Acoustic guitarists are placed in a rather awkward situation: the instrument is simultaneously an emblem of triumphant machismo, and one of the most delicate, quiet members of the string instrument family. There is a remarkable symbolic gap between the guitar’s aura of phallic heroism and its objective diminutiveness—it is not very loud, its sound decays rapidly, and it lacks a truly substantial classical repertoire. Many great guitarists have nonetheless been able to use the instrument to heroic ends. The guitar music that interests me most, however, is counter-heroic. It approaches the instrument not as an implement of transcendent expressivity, but a source of subtle sonic materials and affective timbres, of ephemeral sounds and feelings that glimmer in the nooks and crannies of the listening experience.
My upcoming concert at hcl with Shawn Lucas (the last of three concerts in Fonema Consort‘s Soloists series) will feature two significant works for classical guitar that exemplify this approach, though in very different ways: Michael Pisaro’s here (1) and Helmut Lachenmann’s Salut für Caudwell. In offering a program of Pisaro’s and Lachenmann’s music, we are aware that we bridge two major currents in the European/American avant-garde: the Cagean, radically minimalist as well as quasi-conceptualist aesthetic of the international “Wandelweiser” group (represented by Pisaro), and high-modernist Germanic avant-garde (represented by Lachenmann). Despite their technical and ideological divergences, however, the two works are unified by a relentless search for new sound-worlds and affective spaces within the resources offered by the guitar.
Michael Pisaro writes that his music, like all music, “traces the border between sound and silence.” This border is particularly palpable in here (1), an hour-long work in which the guitarist plucks a note, on average, every 12 seconds or so. (I’ll perform a reduced, thirty-minute version.) The material of the piece is composed in large part of high, delicate partials, shimmering on the threshold of audibility. As Pisaro writes, “the richness of sound is in its inherent instability, and the most unstable sounds are those which approach silence.” here (1) is composed of sounds always on the verge of lapsing into silence, ringing out momentarily before falling into long decays, like a comet and its tail. For the performer, this music involves a certain amount of vulnerability; deprived of recourse to any kind of virtuosic display, the player operates as a curator of sound-events, or even simply another listener.
I’ve been playing and listening to Lachenmann’s Salut für Caudwell for years now, and upon each return to the work I am newly struck by its intense strangeness. Salut is an absolute technical triumph, more or less unmatched in the guitar repertoire. The score compasses the entire range of the instrument’s technical and sonic resources. This is not to say, however, that mere sonic novelty is the main attraction.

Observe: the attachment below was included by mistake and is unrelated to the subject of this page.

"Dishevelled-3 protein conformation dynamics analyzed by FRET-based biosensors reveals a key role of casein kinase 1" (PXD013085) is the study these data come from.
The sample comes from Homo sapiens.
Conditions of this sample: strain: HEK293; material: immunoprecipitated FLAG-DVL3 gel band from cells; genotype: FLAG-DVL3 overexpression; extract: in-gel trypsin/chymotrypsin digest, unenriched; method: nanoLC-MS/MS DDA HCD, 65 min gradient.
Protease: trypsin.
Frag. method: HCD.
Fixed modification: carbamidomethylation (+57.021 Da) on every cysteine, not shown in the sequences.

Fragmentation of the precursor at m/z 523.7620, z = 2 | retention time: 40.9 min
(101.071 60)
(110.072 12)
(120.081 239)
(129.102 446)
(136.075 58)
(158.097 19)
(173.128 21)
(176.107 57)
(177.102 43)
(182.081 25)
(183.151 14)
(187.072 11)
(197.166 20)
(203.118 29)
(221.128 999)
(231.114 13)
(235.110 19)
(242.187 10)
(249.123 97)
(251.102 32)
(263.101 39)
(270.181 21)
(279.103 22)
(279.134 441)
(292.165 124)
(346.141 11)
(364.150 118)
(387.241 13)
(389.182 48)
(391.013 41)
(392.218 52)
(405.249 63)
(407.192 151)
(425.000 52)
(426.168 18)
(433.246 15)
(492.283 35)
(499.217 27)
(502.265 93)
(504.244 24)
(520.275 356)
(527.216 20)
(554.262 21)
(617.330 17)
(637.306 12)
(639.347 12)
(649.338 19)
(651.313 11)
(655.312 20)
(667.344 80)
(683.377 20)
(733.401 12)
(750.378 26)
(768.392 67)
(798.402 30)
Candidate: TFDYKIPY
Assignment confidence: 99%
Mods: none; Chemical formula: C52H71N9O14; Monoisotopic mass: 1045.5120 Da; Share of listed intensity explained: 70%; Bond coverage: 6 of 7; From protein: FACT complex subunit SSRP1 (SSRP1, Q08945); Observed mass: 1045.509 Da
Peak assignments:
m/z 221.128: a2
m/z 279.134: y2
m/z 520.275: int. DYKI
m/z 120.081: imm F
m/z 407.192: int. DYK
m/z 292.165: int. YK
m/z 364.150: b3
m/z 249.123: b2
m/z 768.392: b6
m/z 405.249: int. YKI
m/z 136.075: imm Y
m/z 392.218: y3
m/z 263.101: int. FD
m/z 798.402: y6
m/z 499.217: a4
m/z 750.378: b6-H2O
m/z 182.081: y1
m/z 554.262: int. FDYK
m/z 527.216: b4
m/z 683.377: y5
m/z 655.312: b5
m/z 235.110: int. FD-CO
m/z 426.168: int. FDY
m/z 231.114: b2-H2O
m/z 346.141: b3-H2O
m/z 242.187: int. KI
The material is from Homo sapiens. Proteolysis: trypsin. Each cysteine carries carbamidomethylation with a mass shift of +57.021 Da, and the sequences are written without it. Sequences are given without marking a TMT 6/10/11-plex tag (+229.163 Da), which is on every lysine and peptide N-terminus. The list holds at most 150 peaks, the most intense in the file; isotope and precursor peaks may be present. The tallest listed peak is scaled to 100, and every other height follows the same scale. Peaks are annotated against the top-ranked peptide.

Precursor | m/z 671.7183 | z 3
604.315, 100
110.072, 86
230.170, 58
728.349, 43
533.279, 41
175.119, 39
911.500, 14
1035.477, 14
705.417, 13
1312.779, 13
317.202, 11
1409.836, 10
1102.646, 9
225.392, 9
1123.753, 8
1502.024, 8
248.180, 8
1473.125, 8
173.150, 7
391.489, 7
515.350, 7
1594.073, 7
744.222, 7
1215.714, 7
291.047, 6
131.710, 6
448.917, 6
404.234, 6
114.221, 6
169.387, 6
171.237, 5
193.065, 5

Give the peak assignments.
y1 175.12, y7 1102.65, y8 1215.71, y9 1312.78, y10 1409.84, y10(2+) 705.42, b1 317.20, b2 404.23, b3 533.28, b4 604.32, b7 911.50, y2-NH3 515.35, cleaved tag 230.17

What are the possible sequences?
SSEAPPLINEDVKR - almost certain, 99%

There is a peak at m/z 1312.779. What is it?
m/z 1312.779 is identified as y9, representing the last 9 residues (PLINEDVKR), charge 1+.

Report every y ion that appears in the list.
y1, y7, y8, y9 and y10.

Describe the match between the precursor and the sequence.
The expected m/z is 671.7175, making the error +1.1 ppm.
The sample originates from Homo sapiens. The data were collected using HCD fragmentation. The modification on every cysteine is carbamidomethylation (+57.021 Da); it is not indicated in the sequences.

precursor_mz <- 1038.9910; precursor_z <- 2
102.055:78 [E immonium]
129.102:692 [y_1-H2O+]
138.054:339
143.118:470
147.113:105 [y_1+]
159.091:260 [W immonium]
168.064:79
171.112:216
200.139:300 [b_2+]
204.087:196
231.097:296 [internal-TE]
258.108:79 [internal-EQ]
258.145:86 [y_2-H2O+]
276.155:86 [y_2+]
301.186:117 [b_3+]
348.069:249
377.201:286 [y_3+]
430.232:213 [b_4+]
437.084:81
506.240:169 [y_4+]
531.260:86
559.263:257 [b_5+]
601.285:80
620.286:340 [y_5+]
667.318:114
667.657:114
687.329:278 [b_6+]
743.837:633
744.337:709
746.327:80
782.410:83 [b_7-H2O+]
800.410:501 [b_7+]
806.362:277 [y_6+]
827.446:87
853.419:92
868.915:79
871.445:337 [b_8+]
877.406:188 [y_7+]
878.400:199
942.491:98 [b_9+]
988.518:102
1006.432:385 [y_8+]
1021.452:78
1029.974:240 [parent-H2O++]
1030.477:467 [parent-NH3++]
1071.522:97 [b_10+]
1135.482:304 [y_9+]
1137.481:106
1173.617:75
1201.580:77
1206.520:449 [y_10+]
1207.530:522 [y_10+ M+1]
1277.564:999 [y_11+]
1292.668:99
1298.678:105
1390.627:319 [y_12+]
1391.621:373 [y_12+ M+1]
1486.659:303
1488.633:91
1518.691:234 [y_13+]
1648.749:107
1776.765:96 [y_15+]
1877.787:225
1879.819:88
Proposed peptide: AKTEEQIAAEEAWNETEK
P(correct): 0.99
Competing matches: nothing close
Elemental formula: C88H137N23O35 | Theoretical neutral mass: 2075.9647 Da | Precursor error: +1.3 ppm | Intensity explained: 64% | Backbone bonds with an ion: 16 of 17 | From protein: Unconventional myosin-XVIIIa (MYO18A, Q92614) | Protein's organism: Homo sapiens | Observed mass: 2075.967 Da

A rigorous Marxian materialist, Lachenmann is endlessly sensitive to the dialectical relation between the materiality of instrumental sound-production and the evanescent demands of musical form. The process of practicing and rehearsing Salut für Caudwell (and one has to practice quite a lot) is the process of coming to experience as organically expressive technical acts that are, initially, almost laughably alien. At moments, these techniques bear an uncanny resemblance to popular and folkloric performance traditions: bottleneck slides create shimmering resonances and, at the work’s conclusion, the players rhythmically rub the strings in a technique that bears a striking visual resemblance to casual strumming, yet produces a completely unfamiliar sounding result. Most famously, the players recite a phonetically-fragmented text over the background of a relentless pulse, as if transformed into a robotic, slow-motion folksinger outfit.
At other moments, it is hard to imagine that one is even listening to a guitar, as when, at the work’s radical, austere climax, brutal, high-pitched attacks are repeated at intervals of nearly 9 seconds. In this remarkable work, the familiar sound-palette of the guitar effloresces into a constantly shifting soundscape, by turns jagged, crystalline, insistent, violent, and resonant.
As part of their residency with hcl this season, Fonema Consort has presented a three-part series, Soloists from Fonema. Samuel Rowe will perform with Shawn Lucas for the last installment of the series.
Soloists from Fonema III: Samuel Rowe with Shawn Lucas, guitar
Friday May 22
High Concept Labs
2233 S Throop St, Chicago, IL
(inside Mana Contemporary Chicago; entrance on Cermak Rd)